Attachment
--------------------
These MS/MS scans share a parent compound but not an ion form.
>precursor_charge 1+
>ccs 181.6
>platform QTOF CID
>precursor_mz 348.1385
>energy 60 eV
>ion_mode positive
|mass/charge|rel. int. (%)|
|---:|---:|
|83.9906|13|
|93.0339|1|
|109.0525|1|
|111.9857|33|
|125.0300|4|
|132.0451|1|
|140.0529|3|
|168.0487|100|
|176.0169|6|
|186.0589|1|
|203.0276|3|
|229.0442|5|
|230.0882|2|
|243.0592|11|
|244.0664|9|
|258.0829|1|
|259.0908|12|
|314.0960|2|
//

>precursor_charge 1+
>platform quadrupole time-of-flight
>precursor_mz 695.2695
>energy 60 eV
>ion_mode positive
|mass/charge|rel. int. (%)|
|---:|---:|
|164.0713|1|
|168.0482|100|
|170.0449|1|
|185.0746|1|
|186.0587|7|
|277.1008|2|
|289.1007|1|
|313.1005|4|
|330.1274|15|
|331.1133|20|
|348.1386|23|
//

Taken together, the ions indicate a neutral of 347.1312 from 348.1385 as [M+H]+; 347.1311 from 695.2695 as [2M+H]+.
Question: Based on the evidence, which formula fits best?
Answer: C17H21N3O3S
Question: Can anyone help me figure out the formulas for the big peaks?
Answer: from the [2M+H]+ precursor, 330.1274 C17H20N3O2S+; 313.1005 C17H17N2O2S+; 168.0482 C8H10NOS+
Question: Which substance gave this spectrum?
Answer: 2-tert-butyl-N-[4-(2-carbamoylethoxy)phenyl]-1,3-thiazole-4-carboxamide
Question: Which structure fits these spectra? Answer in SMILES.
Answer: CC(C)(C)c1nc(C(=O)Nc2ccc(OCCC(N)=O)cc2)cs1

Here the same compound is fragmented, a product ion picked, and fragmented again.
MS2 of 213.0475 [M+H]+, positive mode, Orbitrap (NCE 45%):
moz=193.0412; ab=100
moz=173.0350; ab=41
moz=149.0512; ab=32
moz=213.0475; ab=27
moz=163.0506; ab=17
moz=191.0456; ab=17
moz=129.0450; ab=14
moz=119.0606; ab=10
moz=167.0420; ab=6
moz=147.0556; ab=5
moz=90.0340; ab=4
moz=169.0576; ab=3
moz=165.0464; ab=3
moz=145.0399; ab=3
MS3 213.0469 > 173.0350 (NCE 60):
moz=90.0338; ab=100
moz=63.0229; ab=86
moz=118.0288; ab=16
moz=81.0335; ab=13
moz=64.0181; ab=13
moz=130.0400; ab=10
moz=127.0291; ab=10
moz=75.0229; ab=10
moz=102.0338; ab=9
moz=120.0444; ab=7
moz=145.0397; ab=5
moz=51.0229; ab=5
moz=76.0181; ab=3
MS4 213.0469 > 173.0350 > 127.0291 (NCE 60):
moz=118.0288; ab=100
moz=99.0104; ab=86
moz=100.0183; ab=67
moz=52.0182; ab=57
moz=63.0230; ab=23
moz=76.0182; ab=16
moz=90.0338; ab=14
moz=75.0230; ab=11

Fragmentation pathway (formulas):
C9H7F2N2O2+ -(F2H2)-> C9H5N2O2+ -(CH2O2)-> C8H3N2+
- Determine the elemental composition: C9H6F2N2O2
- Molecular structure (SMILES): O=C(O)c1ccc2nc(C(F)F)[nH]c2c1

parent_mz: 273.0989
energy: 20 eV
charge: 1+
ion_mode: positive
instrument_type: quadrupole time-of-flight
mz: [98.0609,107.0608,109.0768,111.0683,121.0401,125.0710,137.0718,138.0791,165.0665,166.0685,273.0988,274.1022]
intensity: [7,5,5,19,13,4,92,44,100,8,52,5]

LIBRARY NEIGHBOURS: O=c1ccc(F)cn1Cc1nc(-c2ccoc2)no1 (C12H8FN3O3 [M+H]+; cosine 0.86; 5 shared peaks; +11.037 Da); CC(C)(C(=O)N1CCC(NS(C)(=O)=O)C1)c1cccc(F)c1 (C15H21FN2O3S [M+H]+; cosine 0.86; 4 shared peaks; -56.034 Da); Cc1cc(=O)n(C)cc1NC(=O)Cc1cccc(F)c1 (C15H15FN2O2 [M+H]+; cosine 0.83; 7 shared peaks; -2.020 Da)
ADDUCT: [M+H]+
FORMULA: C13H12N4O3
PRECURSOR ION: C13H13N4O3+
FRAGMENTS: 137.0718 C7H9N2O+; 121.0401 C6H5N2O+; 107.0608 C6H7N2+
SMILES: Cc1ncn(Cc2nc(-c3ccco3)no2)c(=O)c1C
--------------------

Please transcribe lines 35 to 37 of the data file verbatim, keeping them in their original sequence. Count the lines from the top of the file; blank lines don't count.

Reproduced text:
|---:|---:|
|164.0713|1|
|168.0482|100|